It wasn’t long ago that the sole benefit of implementing the LinkedIn insights was conversion reporting directly in the campaign manager. That’s no bad thing, however with all the new features released last year (read here) advertisers now get a lot more benefit than just conversion tracking from implementing the pixel.
If you haven’t had a chance yet to catch up on the new options available for advertisers, here’s a quick recap on what you can now do via LinkedIn once you have the pixel installed on your website:
- You can retarget website traffic via LinkedIn
- You can get insights on your audience demographics and interests via the ‘website demographics’ report
- You can still track conversions!
Enabling all of the above goes someway to helping LinkedIn catch up with competing platforms.
So – if you’re looking to get started with LinkedIn and / or simply collect data via the website demographics reports, you’ll need to get the pixel implemented on your website. As the title suggests, we’re going to assume that you have Google Tag Manager (GTM) installed and ready to use.
How Do I Implement the LinkedIn Insights Pixel?
Thankfully, with GTM it’s incredibly easy. We’ll go through the steps in detail below, however if you just want the short version:
- Navigate to ‘account assets’ and then ‘insights pixel’ in your LinkedIn campaign manager
- Copy the pixel code and paste into a text editor. Then copy the ‘ID’ number only.
- In Google Tag Manager, create a new tag and scroll through the ‘tag type’ options until you see ‘LinkedIn Insights’.
- Drop your pixel ID into the box
- Set to trigger on all pages
Actions on the LinkedIn Side
As mentioned in the list above, everything you will need is housed in the ‘account assets’ option on your campaign manager navigation. Incidentally, this is the area of the account that houses your lead forms, so if you’re running lead forms and you need to download your data, this is where you can find it.
Once you get to the insights pixel, LinkedIn will run you through a simple set up giving you the pixel code and then helping you to set up your first conversion.
If you’re dropping the full pixel code into your websites header, you’ll need to copy everything you see above over. If you’re using GTM however, the only information you will need is the pixel ID. Annoyingly, you can’t just highlight the ID to copy it from within the pixel, so you will need to paste the full code into a text editor and then pull out the ID.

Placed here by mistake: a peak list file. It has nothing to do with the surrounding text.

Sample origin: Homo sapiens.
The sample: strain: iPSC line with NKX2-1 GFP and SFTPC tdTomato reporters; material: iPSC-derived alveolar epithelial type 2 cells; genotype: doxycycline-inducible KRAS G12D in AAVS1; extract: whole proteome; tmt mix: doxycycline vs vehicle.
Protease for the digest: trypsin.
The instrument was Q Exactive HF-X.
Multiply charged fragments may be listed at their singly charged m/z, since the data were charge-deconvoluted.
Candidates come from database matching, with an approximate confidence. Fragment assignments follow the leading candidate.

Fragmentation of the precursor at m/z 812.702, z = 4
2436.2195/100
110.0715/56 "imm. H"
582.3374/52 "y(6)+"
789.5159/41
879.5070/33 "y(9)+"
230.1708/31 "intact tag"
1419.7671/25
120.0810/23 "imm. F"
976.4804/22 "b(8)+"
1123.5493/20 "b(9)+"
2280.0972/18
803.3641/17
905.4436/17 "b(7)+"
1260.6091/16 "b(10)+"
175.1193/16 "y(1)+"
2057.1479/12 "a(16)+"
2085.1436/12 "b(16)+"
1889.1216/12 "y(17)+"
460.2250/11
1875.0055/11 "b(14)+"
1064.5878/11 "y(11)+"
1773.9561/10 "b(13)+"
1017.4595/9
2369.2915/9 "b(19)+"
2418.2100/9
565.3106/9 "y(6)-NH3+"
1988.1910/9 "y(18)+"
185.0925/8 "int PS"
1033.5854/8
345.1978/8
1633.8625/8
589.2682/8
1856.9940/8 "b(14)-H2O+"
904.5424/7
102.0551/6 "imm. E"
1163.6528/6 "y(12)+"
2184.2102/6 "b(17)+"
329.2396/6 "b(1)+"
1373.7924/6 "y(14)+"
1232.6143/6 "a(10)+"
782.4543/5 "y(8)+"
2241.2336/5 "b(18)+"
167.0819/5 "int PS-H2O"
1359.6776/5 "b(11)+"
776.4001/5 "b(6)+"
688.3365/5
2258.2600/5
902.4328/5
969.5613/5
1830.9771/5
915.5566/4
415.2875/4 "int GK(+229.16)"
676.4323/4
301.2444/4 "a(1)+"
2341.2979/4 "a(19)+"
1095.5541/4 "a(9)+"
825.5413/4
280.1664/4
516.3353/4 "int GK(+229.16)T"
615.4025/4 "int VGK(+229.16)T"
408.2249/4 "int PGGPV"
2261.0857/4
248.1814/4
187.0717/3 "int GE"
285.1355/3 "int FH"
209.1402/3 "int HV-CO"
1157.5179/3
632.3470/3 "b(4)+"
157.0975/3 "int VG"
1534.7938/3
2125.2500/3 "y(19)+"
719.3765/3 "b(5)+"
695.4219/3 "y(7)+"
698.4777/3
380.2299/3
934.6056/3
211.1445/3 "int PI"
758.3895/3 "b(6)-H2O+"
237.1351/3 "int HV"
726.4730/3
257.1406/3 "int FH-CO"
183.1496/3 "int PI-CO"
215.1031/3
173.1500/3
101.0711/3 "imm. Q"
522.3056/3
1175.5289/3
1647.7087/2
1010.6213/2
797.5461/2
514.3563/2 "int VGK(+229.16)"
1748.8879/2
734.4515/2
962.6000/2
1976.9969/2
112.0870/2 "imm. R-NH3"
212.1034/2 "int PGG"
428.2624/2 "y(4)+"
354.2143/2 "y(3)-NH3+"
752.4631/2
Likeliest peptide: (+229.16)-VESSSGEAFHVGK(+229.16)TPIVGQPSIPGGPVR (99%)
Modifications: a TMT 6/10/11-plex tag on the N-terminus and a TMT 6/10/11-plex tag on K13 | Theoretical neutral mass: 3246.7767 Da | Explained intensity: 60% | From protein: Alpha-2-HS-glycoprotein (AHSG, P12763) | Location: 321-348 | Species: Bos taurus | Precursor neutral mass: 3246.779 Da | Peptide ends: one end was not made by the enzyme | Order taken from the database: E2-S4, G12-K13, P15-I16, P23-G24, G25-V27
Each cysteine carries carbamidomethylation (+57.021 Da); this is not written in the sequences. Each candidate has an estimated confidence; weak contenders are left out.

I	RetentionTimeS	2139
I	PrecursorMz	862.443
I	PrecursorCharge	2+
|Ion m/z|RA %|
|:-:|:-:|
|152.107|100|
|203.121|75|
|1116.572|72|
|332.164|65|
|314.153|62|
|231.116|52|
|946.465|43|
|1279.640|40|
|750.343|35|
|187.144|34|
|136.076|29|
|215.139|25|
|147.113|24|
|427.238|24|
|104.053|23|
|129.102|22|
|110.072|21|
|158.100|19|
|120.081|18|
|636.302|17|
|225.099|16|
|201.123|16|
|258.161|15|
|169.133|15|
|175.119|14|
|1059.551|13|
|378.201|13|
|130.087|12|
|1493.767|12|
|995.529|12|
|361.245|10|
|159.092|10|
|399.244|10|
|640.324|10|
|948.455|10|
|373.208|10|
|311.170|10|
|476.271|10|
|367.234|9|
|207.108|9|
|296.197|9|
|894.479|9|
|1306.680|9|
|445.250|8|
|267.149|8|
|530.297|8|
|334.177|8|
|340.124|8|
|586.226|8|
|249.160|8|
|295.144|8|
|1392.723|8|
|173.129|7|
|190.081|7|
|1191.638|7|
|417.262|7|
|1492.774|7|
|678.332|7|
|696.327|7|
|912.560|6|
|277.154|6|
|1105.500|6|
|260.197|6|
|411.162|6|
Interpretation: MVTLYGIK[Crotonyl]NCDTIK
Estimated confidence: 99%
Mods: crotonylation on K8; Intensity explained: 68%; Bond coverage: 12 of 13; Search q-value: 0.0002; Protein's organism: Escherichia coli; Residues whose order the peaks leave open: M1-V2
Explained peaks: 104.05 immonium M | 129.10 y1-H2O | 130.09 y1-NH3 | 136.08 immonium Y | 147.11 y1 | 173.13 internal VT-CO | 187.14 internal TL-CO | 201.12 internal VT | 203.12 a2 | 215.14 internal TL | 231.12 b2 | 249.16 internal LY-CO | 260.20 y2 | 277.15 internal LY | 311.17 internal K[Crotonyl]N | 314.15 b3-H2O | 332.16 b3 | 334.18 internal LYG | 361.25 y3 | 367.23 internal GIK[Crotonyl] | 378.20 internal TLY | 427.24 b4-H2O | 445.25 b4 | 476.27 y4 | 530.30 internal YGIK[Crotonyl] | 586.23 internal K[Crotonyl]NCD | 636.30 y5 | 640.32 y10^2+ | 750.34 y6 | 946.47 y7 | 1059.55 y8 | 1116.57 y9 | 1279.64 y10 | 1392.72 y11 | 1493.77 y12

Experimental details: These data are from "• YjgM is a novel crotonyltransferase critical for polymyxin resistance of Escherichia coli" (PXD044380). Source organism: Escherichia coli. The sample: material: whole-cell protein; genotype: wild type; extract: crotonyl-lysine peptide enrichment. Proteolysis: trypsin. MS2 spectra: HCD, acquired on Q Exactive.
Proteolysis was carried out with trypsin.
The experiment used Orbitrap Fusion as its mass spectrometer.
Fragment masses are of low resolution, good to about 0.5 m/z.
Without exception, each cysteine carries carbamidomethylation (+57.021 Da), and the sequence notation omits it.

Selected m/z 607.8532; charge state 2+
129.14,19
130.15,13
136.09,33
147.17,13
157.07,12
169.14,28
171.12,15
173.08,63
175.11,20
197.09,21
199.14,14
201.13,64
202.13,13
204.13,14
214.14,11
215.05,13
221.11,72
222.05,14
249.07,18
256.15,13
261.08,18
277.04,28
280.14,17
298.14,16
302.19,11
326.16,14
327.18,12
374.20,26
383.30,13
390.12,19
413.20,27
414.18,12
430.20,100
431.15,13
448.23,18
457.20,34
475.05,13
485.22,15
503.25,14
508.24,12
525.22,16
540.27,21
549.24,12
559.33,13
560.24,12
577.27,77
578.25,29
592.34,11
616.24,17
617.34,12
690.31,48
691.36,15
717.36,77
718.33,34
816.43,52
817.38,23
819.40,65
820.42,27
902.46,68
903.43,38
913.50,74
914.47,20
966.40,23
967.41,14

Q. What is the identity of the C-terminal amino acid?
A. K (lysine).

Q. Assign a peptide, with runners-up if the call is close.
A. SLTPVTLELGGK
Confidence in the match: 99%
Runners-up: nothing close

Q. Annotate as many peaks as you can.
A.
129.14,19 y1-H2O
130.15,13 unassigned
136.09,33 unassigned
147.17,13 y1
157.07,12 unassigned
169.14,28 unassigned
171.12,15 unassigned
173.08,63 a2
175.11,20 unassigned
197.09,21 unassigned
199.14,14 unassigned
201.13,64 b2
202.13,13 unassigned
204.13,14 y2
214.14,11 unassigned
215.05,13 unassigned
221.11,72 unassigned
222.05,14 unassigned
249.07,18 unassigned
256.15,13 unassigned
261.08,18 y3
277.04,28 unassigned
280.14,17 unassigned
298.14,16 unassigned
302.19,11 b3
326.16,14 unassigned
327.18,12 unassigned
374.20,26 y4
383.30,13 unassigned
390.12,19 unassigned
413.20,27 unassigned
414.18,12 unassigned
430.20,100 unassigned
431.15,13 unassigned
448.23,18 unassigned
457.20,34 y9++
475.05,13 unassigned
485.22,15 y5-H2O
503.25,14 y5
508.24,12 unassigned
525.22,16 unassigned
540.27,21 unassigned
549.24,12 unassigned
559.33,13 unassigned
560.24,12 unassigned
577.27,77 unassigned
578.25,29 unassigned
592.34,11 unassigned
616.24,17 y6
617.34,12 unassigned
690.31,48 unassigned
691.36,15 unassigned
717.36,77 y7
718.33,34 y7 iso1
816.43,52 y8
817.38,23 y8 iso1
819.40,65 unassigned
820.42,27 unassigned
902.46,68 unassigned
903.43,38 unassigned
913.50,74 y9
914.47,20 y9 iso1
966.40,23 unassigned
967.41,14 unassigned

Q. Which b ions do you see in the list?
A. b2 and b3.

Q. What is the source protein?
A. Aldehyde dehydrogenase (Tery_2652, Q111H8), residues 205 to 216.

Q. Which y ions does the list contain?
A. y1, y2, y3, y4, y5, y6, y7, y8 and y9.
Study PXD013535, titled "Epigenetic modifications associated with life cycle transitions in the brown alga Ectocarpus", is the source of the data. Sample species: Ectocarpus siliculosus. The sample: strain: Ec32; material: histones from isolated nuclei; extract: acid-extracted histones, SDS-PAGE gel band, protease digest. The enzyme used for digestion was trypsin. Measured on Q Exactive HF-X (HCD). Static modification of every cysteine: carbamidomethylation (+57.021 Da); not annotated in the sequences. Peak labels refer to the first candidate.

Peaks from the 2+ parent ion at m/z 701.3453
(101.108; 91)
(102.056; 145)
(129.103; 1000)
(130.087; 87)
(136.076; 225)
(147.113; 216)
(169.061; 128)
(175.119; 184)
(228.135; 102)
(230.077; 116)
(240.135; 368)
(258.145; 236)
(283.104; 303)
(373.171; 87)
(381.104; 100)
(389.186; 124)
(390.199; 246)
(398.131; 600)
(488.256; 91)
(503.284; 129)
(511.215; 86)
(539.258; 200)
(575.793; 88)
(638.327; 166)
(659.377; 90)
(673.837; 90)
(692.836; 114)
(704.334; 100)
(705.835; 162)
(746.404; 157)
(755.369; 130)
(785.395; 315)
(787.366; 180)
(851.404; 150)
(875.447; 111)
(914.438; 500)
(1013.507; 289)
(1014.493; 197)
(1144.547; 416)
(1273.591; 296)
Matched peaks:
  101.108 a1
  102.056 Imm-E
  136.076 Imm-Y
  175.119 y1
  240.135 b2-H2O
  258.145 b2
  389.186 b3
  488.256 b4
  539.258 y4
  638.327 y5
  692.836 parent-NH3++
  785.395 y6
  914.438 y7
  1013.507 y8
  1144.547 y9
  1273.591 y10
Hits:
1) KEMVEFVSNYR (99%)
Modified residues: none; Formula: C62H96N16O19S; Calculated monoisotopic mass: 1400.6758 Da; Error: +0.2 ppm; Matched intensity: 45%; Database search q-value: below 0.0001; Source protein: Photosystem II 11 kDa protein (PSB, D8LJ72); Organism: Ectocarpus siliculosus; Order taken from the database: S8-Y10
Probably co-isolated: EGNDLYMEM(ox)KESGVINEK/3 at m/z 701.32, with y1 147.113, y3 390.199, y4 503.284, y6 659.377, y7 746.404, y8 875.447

In terms of setting up conversions, again this is really simple. With the pixel implemented on all your website pages, the conversions work by tracking views of URLs that you specify. If you’ve set up a destination goal in GA before you’ll be familiar with this.
The main frustration here is that you can’t configure a conversion based on an event such as a ‘submit’ button click on a form. Given that a lot of B2B conversions are based on form fills, this is hopefully an area where LinkedIn will catch up.
Creating Your Tag in Google Tag Manager
Once you have your pixel ID, you will then need to set up a tag in GTM. Thankfully, within GTM’s pre-configured tags there is an option for the LinkedIn insights pixel. As a result, all you need to add is your pixel ID, rather than copying all the code in:
You could of course copy the full pixel script and use a custom html tag if you wish, but with the option above there should be no reason to do so.
Once you have the ID entered into your tag, you will then need to set the pixel to fire on all pages. Unlike other tracking, essentially what you do with LinkedIn is to fire the pixel on all pages, and then set conversions via the campaign manager later.
The best way to check if you’ve done this correctly is to use GTM’s preview mode. By entering preview mode, you can navigate to a page on your website and see exactly which tags are fired and when. If your LinkedIn pixel tag is showing for all pages, you know you’re OK!
Hope this helps, and happy tracking!